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Image via KashKar Cafe Facebook

What we love about New York City is that you can find food from anywhere in the world here, even delicacies from Central Asia. Luckily for us, New York has a swelling community of Central Asians who have begun to migrate here after the collapse of the Soviet Union and the fall of the Iron Curtain, and have opened many Central Asian restaurants where you can catch up on all the food that you have been homesick for.

Dishes of the region include the juicy marinated grilled meat of shashlyk, the julienned Korean-style salad morkovcha, the tandoor-baked lepeshki, hand-pulled lagman noodles, and many other homemade delicacies. Prior to the establishment of borders between the republics of Kazakhstan, Kyrgyzstan, Tajikistan, Turkmenistan, and Uzbekistan in the 1920-1930s, this region was a much more fluid network of connections and routes, the outcome of which is that Central Asian cuisine consists of dishes that one will find in a range of countries.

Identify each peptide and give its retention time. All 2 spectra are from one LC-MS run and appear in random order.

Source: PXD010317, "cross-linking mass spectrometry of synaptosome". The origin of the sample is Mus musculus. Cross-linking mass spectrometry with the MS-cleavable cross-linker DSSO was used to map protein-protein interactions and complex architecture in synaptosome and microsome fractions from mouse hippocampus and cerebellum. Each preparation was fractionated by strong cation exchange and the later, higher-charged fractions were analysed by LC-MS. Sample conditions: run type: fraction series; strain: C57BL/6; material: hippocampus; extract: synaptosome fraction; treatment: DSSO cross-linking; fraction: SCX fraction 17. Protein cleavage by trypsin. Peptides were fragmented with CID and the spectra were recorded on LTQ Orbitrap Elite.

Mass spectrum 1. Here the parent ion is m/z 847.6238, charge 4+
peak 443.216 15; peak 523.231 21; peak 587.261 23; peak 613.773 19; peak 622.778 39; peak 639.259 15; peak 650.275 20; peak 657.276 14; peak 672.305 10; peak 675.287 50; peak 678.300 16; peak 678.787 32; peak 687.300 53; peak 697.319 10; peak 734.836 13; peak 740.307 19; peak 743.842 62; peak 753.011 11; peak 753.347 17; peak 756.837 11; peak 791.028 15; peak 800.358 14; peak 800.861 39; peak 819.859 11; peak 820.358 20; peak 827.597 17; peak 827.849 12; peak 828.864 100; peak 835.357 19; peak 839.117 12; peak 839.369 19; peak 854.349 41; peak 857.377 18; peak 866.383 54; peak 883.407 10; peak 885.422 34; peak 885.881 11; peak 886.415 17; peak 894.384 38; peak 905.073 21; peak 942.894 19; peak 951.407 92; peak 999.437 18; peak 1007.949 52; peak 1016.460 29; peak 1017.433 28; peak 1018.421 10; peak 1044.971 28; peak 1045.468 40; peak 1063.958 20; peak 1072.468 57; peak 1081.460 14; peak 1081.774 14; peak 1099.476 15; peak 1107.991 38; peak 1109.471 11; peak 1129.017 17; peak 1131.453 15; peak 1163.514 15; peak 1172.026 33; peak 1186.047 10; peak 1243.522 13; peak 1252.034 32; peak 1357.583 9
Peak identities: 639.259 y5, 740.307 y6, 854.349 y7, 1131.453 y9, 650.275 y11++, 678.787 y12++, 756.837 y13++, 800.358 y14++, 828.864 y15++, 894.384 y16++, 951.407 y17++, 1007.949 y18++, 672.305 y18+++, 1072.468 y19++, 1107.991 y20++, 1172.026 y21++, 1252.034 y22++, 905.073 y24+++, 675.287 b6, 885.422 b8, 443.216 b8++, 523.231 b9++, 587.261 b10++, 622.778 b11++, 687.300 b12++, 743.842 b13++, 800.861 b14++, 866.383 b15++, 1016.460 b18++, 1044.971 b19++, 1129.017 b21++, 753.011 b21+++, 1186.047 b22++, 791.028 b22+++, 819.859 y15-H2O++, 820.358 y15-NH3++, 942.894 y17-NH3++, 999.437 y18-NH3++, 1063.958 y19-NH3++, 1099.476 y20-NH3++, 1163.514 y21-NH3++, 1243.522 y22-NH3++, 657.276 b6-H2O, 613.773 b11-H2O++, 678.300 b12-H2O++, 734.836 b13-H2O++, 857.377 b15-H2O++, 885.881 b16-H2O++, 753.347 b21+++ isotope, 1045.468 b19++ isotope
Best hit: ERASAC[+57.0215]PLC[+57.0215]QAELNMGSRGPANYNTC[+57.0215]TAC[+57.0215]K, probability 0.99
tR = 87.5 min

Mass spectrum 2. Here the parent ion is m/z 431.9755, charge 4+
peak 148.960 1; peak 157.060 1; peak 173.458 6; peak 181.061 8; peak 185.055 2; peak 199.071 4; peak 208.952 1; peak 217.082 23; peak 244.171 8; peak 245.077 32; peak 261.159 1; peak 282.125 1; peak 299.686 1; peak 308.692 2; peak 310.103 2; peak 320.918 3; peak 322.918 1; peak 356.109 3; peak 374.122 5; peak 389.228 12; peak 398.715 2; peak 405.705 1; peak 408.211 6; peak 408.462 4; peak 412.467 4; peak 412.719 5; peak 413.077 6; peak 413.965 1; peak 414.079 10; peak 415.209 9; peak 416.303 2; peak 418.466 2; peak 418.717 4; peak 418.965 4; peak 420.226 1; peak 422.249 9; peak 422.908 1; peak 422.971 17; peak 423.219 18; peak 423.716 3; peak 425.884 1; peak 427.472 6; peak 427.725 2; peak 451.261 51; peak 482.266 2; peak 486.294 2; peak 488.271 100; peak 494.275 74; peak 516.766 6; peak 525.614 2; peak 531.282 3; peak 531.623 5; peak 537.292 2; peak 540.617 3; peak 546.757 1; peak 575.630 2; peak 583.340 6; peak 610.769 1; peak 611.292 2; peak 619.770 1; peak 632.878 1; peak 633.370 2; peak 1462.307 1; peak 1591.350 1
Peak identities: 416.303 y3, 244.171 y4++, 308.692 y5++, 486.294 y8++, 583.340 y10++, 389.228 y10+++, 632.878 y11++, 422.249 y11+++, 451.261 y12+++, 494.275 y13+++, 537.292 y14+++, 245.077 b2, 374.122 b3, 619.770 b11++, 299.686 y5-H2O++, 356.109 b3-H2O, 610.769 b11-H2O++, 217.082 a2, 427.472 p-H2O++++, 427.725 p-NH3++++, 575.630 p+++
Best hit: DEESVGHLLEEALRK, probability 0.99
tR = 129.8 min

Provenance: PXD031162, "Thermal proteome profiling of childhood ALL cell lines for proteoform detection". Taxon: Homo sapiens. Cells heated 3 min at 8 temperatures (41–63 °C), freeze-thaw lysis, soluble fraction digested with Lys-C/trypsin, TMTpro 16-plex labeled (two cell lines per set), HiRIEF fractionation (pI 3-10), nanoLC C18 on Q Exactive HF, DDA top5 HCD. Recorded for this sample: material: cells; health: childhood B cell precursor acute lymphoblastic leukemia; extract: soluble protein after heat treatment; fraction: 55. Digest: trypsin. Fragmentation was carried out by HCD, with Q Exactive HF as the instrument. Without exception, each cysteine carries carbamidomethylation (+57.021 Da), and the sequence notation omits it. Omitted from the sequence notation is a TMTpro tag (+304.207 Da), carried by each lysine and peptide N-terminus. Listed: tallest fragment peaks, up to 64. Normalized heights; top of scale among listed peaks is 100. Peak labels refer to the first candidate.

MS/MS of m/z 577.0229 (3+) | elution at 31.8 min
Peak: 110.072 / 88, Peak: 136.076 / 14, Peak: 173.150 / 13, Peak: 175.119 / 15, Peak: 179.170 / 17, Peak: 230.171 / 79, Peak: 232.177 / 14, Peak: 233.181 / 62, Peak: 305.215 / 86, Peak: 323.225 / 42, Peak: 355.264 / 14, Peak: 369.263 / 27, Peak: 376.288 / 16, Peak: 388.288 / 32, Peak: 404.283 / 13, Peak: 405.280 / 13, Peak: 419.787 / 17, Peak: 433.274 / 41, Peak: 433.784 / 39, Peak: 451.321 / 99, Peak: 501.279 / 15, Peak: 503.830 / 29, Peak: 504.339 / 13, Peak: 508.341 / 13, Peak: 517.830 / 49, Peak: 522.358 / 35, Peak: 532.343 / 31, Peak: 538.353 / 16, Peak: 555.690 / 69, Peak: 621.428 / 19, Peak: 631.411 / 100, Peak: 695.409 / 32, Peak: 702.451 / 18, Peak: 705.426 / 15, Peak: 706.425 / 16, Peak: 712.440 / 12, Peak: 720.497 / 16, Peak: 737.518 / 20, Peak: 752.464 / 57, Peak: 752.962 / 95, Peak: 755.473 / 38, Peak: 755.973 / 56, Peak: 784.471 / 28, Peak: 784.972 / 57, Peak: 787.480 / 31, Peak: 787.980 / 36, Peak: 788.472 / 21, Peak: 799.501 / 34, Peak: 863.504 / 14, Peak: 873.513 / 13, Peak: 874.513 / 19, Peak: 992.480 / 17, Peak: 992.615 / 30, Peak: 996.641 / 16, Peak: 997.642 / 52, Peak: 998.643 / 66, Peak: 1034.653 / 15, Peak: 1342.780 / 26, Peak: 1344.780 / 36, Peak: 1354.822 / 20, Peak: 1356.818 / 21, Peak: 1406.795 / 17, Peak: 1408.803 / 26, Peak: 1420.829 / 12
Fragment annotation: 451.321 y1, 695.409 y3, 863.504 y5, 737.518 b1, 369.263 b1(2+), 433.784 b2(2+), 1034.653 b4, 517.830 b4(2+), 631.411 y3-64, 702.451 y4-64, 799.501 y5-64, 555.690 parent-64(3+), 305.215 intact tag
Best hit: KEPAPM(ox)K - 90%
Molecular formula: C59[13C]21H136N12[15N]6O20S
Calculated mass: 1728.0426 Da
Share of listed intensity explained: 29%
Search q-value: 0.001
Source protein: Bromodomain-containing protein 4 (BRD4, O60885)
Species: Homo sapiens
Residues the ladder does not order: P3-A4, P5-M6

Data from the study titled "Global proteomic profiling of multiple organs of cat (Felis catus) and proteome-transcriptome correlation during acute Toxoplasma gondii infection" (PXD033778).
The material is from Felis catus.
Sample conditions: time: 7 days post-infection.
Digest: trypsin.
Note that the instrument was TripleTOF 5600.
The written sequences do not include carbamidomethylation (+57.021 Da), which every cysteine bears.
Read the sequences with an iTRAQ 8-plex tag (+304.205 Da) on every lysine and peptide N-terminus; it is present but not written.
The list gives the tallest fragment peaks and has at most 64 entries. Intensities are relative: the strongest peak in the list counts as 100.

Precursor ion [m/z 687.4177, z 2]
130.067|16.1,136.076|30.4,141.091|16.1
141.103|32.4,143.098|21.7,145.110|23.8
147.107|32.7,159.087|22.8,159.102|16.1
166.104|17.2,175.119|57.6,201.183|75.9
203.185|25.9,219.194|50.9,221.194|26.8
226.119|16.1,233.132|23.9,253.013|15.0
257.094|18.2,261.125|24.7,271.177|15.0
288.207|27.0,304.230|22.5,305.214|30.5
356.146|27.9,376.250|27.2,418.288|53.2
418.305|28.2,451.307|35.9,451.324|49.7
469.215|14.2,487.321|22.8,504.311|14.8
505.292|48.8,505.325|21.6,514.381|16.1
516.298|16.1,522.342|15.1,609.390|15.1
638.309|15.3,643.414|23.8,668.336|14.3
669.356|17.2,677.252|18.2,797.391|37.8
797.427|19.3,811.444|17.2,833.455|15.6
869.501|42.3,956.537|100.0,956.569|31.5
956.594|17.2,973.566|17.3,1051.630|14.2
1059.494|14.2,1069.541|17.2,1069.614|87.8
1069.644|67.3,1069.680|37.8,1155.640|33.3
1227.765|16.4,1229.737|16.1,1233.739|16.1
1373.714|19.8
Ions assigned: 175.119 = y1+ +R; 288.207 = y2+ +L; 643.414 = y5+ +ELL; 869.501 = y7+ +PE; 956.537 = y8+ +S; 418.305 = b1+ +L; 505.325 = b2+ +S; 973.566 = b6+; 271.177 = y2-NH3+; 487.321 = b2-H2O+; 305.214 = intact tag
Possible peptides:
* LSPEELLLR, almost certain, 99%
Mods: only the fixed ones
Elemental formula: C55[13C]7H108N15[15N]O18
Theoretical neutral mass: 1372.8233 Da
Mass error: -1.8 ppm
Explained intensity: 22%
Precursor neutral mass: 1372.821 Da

For example, you can find that each region has their version of the rice dish of plov, and everyone claims that their plov is the best. In Osh, Kyrgyzstan, they make plov with red rice (grown on red clay soil) and yellow carrots. In Uzbekistan, every city has their own plov. Here’s a look at some of our favorite Central Asian restaurants where you’ll find some of the best mixing and melding of the regions cuisine.

5. KashKar Cafe

Image by via of Yelp

Our first and favorite thing to eat in a Central Asian restaurant is a dish called laghman. Although some regard laghman as an Uighur or Dunghan dish, these hand-stretched noodles served with the sauce made of vegetables (tomatoes, peppers, onion, garlic) meat and broth, are one of the staple dishes of any restaurant in Central Asia and New York. There are variations of laghman without broth (guiru laghman) or fried. All are absolutely delicious.

Our favorite place to get laghman is KashKar Cafe, a Brighton Beach homestyle BYOB restaurant. The restaurant gets its name from the city of Kashgar, a historic trading outpost west of the Pamir Mountains at the foot of the vast Taklamakan Desert. This Kashgar outpost finds itself in New York, where it places a heavy emphasis on grilling meats (particularly lamb), among serving other Uzebk favorites.

KashKar Cafe (1141 Brighton Beach Ave, between Brighton 14th St & Brighton 15th St, Brooklyn).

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4 Responses
  1. Уберите с фото ложки, вилки с блюд , уровень так и остался ошского рынка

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